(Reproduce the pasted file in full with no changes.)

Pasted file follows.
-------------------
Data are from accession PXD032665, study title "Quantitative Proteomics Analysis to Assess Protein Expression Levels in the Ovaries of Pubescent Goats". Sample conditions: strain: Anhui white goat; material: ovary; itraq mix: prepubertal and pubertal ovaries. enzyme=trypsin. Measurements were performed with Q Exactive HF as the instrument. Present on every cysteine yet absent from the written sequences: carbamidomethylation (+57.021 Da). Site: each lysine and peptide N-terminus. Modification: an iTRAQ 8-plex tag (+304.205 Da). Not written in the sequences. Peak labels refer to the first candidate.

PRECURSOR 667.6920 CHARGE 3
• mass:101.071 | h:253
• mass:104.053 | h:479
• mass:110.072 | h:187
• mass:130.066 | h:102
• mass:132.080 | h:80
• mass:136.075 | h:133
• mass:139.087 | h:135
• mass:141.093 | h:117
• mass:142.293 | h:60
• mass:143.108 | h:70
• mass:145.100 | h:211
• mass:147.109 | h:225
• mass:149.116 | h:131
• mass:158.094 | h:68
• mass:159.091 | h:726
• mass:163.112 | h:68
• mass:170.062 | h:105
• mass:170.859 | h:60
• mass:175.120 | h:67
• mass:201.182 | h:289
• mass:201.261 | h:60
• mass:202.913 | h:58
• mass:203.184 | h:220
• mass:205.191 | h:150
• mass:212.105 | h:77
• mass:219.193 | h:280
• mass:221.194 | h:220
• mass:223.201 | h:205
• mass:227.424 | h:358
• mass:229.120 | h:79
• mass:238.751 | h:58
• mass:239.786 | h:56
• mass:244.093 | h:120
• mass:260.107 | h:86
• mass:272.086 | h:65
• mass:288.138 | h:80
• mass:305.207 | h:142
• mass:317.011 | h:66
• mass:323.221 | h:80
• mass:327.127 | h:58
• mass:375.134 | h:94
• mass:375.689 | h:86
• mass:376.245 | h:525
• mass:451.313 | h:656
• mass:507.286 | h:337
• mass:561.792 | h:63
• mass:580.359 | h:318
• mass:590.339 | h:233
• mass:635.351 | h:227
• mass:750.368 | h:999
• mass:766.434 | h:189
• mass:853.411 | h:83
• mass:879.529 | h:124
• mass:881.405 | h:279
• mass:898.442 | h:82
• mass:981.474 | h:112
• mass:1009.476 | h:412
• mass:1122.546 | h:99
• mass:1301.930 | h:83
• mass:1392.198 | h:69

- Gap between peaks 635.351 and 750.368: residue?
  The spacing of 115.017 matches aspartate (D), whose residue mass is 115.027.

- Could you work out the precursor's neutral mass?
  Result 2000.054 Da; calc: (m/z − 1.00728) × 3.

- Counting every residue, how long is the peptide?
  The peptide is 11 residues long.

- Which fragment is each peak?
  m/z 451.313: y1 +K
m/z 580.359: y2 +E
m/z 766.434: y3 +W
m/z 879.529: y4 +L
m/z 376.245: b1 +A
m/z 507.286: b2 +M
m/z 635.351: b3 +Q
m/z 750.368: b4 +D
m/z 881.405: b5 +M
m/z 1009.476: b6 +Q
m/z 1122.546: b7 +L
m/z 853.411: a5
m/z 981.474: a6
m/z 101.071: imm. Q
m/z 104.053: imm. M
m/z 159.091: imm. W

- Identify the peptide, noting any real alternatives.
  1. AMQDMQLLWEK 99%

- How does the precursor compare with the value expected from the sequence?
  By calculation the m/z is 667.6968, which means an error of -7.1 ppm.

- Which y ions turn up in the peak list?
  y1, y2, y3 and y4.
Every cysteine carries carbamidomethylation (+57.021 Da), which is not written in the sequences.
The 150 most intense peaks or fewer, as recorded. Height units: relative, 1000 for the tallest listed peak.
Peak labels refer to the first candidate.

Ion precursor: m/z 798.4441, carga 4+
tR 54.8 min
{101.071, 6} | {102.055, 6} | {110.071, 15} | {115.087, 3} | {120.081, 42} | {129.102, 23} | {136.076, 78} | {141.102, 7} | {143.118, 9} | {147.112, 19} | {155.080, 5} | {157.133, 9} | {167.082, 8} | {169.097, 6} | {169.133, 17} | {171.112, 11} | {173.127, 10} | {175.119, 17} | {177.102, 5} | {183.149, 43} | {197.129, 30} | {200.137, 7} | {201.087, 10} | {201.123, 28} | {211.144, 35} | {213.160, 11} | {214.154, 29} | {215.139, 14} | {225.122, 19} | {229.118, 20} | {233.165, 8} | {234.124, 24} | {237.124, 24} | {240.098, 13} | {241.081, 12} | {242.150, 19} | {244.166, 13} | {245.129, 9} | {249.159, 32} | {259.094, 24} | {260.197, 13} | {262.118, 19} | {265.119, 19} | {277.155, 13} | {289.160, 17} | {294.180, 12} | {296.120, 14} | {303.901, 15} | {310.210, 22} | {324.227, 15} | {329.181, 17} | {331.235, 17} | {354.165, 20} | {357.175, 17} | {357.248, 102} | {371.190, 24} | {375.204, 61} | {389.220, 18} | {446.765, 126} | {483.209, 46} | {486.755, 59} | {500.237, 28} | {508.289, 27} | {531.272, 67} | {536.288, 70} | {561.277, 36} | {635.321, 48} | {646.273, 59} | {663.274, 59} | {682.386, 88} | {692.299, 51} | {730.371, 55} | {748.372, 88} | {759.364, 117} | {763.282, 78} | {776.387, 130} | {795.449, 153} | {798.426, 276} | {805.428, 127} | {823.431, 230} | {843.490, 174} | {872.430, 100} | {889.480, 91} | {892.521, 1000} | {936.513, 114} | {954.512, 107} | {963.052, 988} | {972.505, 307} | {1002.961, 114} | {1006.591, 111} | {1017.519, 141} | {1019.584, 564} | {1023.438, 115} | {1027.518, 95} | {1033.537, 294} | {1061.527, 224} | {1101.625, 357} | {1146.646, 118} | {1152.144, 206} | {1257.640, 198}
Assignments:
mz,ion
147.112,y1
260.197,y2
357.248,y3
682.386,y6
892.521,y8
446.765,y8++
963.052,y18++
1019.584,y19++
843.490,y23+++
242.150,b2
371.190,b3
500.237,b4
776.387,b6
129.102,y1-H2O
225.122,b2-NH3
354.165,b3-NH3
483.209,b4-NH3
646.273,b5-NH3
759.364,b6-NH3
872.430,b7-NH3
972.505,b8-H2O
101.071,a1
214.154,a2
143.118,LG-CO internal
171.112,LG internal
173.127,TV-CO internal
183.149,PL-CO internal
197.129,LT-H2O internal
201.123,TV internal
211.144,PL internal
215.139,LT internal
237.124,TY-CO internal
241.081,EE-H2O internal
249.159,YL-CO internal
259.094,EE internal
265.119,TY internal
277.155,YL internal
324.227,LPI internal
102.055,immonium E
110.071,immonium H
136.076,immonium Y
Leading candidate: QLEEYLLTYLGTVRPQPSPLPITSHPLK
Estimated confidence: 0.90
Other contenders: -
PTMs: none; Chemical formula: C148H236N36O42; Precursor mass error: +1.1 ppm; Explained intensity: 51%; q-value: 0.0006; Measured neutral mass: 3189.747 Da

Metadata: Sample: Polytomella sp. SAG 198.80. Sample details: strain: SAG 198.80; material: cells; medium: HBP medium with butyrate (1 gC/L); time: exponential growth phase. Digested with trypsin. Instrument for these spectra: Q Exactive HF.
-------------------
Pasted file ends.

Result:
Data are from accession PXD032665, study title "Quantitative Proteomics Analysis to Assess Protein Expression Levels in the Ovaries of Pubescent Goats". Sample conditions: strain: Anhui white goat; material: ovary; itraq mix: prepubertal and pubertal ovaries. enzyme=trypsin. Measurements were performed with Q Exactive HF as the instrument. Present on every cysteine yet absent from the written sequences: carbamidomethylation (+57.021 Da). Site: each lysine and peptide N-terminus. Modification: an iTRAQ 8-plex tag (+304.205 Da). Not written in the sequences. Peak labels refer to the first candidate.

PRECURSOR 667.6920 CHARGE 3
• mass:101.071 | h:253
• mass:104.053 | h:479
• mass:110.072 | h:187
• mass:130.066 | h:102
• mass:132.080 | h:80
• mass:136.075 | h:133
• mass:139.087 | h:135
• mass:141.093 | h:117
• mass:142.293 | h:60
• mass:143.108 | h:70
• mass:145.100 | h:211
• mass:147.109 | h:225
• mass:149.116 | h:131
• mass:158.094 | h:68
• mass:159.091 | h:726
• mass:163.112 | h:68
• mass:170.062 | h:105
• mass:170.859 | h:60
• mass:175.120 | h:67
• mass:201.182 | h:289
• mass:201.261 | h:60
• mass:202.913 | h:58
• mass:203.184 | h:220
• mass:205.191 | h:150
• mass:212.105 | h:77
• mass:219.193 | h:280
• mass:221.194 | h:220
• mass:223.201 | h:205
• mass:227.424 | h:358
• mass:229.120 | h:79
• mass:238.751 | h:58
• mass:239.786 | h:56
• mass:244.093 | h:120
• mass:260.107 | h:86
• mass:272.086 | h:65
• mass:288.138 | h:80
• mass:305.207 | h:142
• mass:317.011 | h:66
• mass:323.221 | h:80
• mass:327.127 | h:58
• mass:375.134 | h:94
• mass:375.689 | h:86
• mass:376.245 | h:525
• mass:451.313 | h:656
• mass:507.286 | h:337
• mass:561.792 | h:63
• mass:580.359 | h:318
• mass:590.339 | h:233
• mass:635.351 | h:227
• mass:750.368 | h:999
• mass:766.434 | h:189
• mass:853.411 | h:83
• mass:879.529 | h:124
• mass:881.405 | h:279
• mass:898.442 | h:82
• mass:981.474 | h:112
• mass:1009.476 | h:412
• mass:1122.546 | h:99
• mass:1301.930 | h:83
• mass:1392.198 | h:69

- Gap between peaks 635.351 and 750.368: residue?
  The spacing of 115.017 matches aspartate (D), whose residue mass is 115.027.

- Could you work out the precursor's neutral mass?
  Result 2000.054 Da; calc: (m/z − 1.00728) × 3.

- Counting every residue, how long is the peptide?
  The peptide is 11 residues long.

- Which fragment is each peak?
  m/z 451.313: y1 +K
m/z 580.359: y2 +E
m/z 766.434: y3 +W
m/z 879.529: y4 +L
m/z 376.245: b1 +A
m/z 507.286: b2 +M
m/z 635.351: b3 +Q
m/z 750.368: b4 +D
m/z 881.405: b5 +M
m/z 1009.476: b6 +Q
m/z 1122.546: b7 +L
m/z 853.411: a5
m/z 981.474: a6
m/z 101.071: imm. Q
m/z 104.053: imm. M
m/z 159.091: imm. W

- Identify the peptide, noting any real alternatives.
  1. AMQDMQLLWEK 99%

- How does the precursor compare with the value expected from the sequence?
  By calculation the m/z is 667.6968, which means an error of -7.1 ppm.

- Which y ions turn up in the peak list?
  y1, y2, y3 and y4.
Every cysteine carries carbamidomethylation (+57.021 Da), which is not written in the sequences.
The 150 most intense peaks or fewer, as recorded. Height units: relative, 1000 for the tallest listed peak.
Peak labels refer to the first candidate.

Ion precursor: m/z 798.4441, carga 4+
tR 54.8 min
{101.071, 6} | {102.055, 6} | {110.071, 15} | {115.087, 3} | {120.081, 42} | {129.102, 23} | {136.076, 78} | {141.102, 7} | {143.118, 9} | {147.112, 19} | {155.080, 5} | {157.133, 9} | {167.082, 8} | {169.097, 6} | {169.133, 17} | {171.112, 11} | {173.127, 10} | {175.119, 17} | {177.102, 5} | {183.149, 43} | {197.129, 30} | {200.137, 7} | {201.087, 10} | {201.123, 28} | {211.144, 35} | {213.160, 11} | {214.154, 29} | {215.139, 14} | {225.122, 19} | {229.118, 20} | {233.165, 8} | {234.124, 24} | {237.124, 24} | {240.098, 13} | {241.081, 12} | {242.150, 19} | {244.166, 13} | {245.129, 9} | {249.159, 32} | {259.094, 24} | {260.197, 13} | {262.118, 19} | {265.119, 19} | {277.155, 13} | {289.160, 17} | {294.180, 12} | {296.120, 14} | {303.901, 15} | {310.210, 22} | {324.227, 15} | {329.181, 17} | {331.235, 17} | {354.165, 20} | {357.175, 17} | {357.248, 102} | {371.190, 24} | {375.204, 61} | {389.220, 18} | {446.765, 126} | {483.209, 46} | {486.755, 59} | {500.237, 28} | {508.289, 27} | {531.272, 67} | {536.288, 70} | {561.277, 36} | {635.321, 48} | {646.273, 59} | {663.274, 59} | {682.386, 88} | {692.299, 51} | {730.371, 55} | {748.372, 88} | {759.364, 117} | {763.282, 78} | {776.387, 130} | {795.449, 153} | {798.426, 276} | {805.428, 127} | {823.431, 230} | {843.490, 174} | {872.430, 100} | {889.480, 91} | {892.521, 1000} | {936.513, 114} | {954.512, 107} | {963.052, 988} | {972.505, 307} | {1002.961, 114} | {1006.591, 111} | {1017.519, 141} | {1019.584, 564} | {1023.438, 115} | {1027.518, 95} | {1033.537, 294} | {1061.527, 224} | {1101.625, 357} | {1146.646, 118} | {1152.144, 206} | {1257.640, 198}
Assignments:
mz,ion
147.112,y1
260.197,y2
357.248,y3
682.386,y6
892.521,y8
446.765,y8++
963.052,y18++
1019.584,y19++
843.490,y23+++
242.150,b2
371.190,b3
500.237,b4
776.387,b6
129.102,y1-H2O
225.122,b2-NH3
354.165,b3-NH3
483.209,b4-NH3
646.273,b5-NH3
759.364,b6-NH3
872.430,b7-NH3
972.505,b8-H2O
101.071,a1
214.154,a2
143.118,LG-CO internal
171.112,LG internal
173.127,TV-CO internal
183.149,PL-CO internal
197.129,LT-H2O internal
201.123,TV internal
211.144,PL internal
215.139,LT internal
237.124,TY-CO internal
241.081,EE-H2O internal
249.159,YL-CO internal
259.094,EE internal
265.119,TY internal
277.155,YL internal
324.227,LPI internal
102.055,immonium E
110.071,immonium H
136.076,immonium Y
Leading candidate: QLEEYLLTYLGTVRPQPSPLPITSHPLK
Estimated confidence: 0.90
Other contenders: -
PTMs: none; Chemical formula: C148H236N36O42; Precursor mass error: +1.1 ppm; Explained intensity: 51%; q-value: 0.0006; Measured neutral mass: 3189.747 Da

Metadata: Sample: Polytomella sp. SAG 198.80. Sample details: strain: SAG 198.80; material: cells; medium: HBP medium with butyrate (1 gC/L); time: exponential growth phase. Digested with trypsin. Instrument for these spectra: Q Exactive HF.